Astigmatism Overview (cont.)
Andrew A. Dahl, MD, FACS
Andrew A. Dahl, MD, is a board-certified ophthalmologist. Dr. Dahl's educational background includes a BA with Honors and Distinction from Wesleyan University, Middletown, CT, and an MD from Cornell University, where he was selected for Alpha Omega Alpha, the national medical honor society. He had an internal medical internship at the New York Hospital/Cornell Medical Center.
Melissa Conrad Stöppler, MD
Melissa Conrad Stöppler, MD, is a U.S. board-certified Anatomic Pathologist with subspecialty training in the fields of Experimental and Molecular Pathology. Dr. Stöppler's educational background includes a BA with Highest Distinction from the University of Virginia and an MD from the University of North Carolina. She completed residency training in Anatomic Pathology at Georgetown University followed by subspecialty fellowship training in molecular diagnostics and experimental pathology.
In this Article
- Astigmatism introduction
- What is the definition of astigmatism?
- What are the different types of astigmatism?
- What causes astigmatism?
- Who is at risk for astigmatism?
- What are symptoms of astigmatism?
- What are signs of astigmatism?
- What tests are used to diagnose astigmatism?
- What is the treatment for astigmatism?
- What is the prognosis for astigmatism?
- Can astigmatism be prevented?
- Find a local Eye Doctor in your town
What are signs of astigmatism?
Astigmatism is detected by your ophthalmologist by either checking you for the need for glasses (refraction) or actually measuring the curvature of the front of the cornea by using a keratometer or corneal topographer.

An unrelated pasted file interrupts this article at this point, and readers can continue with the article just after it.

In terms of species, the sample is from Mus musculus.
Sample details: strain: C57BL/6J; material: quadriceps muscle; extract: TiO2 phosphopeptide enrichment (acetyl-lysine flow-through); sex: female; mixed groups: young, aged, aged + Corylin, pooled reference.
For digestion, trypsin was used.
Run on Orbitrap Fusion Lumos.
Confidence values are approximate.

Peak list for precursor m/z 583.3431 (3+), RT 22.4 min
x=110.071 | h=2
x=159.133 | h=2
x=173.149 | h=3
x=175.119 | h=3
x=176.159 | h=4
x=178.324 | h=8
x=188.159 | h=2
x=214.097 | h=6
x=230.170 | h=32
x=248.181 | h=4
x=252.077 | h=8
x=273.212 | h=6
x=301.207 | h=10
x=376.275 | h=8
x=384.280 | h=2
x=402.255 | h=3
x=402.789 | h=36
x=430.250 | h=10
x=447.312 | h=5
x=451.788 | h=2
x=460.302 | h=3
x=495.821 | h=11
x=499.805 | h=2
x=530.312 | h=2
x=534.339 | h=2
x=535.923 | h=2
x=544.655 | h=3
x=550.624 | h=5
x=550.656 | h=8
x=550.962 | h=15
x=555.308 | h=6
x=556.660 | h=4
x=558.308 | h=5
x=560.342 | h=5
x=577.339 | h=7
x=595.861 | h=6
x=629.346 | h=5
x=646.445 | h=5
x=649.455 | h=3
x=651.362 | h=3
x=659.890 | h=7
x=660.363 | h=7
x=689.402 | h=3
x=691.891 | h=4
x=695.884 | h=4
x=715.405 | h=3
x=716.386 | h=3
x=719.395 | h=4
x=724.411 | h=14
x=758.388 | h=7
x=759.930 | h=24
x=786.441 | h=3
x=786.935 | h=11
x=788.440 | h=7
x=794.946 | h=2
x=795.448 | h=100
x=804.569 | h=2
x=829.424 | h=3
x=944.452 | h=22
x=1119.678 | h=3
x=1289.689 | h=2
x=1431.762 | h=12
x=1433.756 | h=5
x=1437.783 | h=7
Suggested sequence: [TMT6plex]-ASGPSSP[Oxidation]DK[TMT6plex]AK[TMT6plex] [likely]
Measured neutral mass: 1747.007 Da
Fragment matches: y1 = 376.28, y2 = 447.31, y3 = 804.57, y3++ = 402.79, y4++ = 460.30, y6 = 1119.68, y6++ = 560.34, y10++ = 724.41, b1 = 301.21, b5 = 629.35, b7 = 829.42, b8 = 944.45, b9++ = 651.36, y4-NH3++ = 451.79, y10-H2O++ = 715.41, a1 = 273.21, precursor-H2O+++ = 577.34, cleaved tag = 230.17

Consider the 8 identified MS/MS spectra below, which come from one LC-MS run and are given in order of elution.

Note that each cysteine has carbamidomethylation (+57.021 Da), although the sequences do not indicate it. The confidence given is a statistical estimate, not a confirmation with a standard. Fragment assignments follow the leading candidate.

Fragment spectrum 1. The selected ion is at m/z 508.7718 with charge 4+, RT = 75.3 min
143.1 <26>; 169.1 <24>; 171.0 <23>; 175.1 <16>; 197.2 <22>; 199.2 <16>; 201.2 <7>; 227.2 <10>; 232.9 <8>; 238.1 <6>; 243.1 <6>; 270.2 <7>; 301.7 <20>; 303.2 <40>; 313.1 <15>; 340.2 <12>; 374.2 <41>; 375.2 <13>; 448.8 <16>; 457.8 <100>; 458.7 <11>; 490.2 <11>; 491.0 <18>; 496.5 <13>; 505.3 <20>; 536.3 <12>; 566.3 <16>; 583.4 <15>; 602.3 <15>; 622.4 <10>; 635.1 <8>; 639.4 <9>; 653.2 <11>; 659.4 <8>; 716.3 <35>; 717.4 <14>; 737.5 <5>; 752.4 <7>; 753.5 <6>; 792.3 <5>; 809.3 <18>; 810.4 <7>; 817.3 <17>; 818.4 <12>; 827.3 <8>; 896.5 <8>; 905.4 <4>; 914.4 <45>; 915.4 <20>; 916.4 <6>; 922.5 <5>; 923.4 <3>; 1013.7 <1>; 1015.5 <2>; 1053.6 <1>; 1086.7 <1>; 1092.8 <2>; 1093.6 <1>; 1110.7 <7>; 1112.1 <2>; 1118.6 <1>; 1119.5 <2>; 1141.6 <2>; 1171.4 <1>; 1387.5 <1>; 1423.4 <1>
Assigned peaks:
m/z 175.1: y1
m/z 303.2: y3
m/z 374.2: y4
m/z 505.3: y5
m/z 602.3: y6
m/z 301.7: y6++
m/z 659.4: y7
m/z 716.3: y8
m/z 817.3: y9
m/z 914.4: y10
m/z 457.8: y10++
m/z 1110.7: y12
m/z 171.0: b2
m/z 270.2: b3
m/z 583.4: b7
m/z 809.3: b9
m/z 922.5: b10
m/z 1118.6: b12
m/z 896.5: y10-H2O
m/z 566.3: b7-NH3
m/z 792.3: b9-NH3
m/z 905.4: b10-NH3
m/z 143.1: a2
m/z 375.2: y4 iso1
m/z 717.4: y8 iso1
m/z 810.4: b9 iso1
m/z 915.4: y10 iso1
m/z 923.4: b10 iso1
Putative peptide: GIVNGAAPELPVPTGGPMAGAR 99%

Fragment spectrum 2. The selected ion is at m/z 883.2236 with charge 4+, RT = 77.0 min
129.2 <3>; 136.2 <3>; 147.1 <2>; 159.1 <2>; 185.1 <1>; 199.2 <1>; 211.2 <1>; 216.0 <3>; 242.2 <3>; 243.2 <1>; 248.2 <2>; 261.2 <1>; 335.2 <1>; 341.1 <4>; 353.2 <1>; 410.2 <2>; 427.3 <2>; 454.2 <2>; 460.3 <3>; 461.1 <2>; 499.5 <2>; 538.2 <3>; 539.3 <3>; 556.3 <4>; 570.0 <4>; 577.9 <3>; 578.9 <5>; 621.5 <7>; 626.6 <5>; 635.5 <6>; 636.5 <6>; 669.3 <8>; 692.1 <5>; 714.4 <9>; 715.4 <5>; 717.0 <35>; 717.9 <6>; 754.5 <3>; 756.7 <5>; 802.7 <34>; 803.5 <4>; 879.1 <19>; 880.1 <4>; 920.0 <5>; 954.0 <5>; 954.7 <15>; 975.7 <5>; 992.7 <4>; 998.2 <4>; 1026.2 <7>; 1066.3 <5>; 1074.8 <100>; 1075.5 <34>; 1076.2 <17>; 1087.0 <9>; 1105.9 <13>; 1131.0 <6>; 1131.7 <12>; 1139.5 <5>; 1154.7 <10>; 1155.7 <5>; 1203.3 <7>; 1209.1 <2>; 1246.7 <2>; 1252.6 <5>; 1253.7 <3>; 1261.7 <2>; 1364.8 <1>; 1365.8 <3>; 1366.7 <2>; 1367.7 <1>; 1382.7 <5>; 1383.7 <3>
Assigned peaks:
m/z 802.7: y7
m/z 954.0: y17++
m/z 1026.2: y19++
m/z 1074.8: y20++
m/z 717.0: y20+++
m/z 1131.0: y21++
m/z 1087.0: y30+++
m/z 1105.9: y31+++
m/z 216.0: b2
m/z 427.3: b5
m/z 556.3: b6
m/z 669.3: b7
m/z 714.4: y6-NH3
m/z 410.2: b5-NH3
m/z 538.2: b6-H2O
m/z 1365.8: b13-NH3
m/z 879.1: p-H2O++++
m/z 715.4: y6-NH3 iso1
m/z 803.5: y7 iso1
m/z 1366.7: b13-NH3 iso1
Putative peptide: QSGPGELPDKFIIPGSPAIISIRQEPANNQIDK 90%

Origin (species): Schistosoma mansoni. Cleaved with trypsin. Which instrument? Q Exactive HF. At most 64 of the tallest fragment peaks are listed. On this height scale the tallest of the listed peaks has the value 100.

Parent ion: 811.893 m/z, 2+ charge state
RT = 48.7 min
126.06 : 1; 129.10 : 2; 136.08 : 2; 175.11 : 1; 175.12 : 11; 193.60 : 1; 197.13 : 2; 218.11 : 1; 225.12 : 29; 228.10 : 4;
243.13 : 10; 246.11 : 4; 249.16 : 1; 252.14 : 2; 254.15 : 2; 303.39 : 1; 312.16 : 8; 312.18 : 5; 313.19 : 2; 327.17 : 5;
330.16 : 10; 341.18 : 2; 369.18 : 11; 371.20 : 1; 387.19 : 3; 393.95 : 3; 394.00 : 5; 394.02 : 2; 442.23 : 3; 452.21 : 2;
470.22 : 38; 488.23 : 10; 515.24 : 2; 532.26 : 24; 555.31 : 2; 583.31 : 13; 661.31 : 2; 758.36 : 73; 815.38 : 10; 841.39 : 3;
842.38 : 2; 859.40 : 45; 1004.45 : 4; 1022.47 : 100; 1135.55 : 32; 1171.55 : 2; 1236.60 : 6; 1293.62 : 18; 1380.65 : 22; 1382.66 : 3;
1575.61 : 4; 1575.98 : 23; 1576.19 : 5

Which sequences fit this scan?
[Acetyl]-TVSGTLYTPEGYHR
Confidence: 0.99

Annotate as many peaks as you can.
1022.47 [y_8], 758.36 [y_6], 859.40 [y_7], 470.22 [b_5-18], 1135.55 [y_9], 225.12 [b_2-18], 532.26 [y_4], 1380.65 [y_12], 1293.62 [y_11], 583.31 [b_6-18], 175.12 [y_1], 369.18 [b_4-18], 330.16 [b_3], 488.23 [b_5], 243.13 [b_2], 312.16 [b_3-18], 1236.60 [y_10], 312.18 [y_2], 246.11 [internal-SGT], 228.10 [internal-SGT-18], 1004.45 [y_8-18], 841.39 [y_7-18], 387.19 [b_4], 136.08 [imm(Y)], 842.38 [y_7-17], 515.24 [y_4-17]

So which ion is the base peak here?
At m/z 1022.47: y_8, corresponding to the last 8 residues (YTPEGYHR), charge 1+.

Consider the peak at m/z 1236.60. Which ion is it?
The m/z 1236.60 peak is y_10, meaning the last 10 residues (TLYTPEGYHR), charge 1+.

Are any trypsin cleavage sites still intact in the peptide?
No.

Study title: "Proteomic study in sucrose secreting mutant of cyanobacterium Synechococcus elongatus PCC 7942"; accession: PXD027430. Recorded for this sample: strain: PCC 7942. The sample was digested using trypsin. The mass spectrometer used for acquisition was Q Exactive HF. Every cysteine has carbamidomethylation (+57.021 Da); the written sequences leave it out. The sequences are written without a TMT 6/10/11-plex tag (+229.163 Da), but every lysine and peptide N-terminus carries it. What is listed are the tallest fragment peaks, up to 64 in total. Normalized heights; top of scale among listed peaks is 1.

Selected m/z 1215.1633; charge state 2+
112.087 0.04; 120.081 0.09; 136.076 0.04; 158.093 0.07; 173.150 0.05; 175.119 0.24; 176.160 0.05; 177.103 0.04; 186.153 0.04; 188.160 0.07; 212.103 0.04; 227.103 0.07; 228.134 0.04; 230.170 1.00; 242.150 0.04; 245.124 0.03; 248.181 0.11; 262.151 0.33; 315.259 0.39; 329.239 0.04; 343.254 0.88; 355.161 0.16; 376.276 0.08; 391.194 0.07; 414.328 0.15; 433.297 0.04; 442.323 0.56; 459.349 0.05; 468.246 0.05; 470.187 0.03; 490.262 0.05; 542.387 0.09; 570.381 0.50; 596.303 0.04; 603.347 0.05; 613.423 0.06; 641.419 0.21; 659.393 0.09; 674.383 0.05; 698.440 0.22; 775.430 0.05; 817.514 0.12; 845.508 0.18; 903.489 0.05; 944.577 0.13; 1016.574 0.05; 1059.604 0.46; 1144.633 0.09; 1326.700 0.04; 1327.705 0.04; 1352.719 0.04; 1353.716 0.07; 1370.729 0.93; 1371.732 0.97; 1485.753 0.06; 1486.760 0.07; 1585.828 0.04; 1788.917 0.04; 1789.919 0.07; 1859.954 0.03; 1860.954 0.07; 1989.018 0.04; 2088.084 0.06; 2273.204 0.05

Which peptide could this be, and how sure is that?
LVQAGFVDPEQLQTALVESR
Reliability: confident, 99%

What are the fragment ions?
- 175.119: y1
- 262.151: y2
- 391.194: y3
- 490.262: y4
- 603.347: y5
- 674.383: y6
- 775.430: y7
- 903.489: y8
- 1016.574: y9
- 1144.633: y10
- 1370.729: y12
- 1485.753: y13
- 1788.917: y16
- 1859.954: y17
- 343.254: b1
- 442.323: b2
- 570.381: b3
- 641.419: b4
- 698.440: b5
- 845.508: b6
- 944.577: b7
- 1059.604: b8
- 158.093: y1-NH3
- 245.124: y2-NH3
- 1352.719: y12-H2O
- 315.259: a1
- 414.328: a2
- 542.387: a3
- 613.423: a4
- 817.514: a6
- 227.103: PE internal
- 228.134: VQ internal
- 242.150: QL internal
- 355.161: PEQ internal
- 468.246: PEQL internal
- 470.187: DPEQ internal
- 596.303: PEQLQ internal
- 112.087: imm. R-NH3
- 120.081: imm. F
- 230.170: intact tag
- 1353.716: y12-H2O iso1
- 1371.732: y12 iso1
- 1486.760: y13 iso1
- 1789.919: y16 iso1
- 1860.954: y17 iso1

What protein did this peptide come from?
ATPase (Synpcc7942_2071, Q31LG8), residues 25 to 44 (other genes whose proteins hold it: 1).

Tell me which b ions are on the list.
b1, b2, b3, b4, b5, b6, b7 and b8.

What tests are used to diagnose astigmatism?
The diagnosis of astigmatism is easily and painlessly made during the course of a complete eye examination. This would include a refraction (measuring the eyes for the need for glasses), an examination with a slit lamp, and measurements of the curvature of the corneas using various forms of light and computer algorithms.
What is the treatment for astigmatism?
Many patients with mild astigmatism have no symptoms and don't require treatment. If there is regular astigmatism and it causes blurred vision, the astigmatism can be compensated for satisfactorily with eyeglasses or contact lenses. If myopia or hyperopia are also present, the glasses or contact lenses can also correct that condition. If the astigmatism is irregular or of a high degree, glasses or a soft contact lens may not fully correct the astigmatism, and a hard contact lens may be necessary to allow the eye to see normally. Neither glasses nor contact lenses permanently correct the curvature abnormality.
Modern refractive surgery, which reshapes the surface of the eye with a laser, can also be used to reduce or eliminate the astigmatism. Wavefront guided LASIK or photorefractive keratectomy (PRK) can also reduce irregular astigmatism. Various considerations involving ocular health, refractive status, and lifestyle frequently determine whether one option may be better than another.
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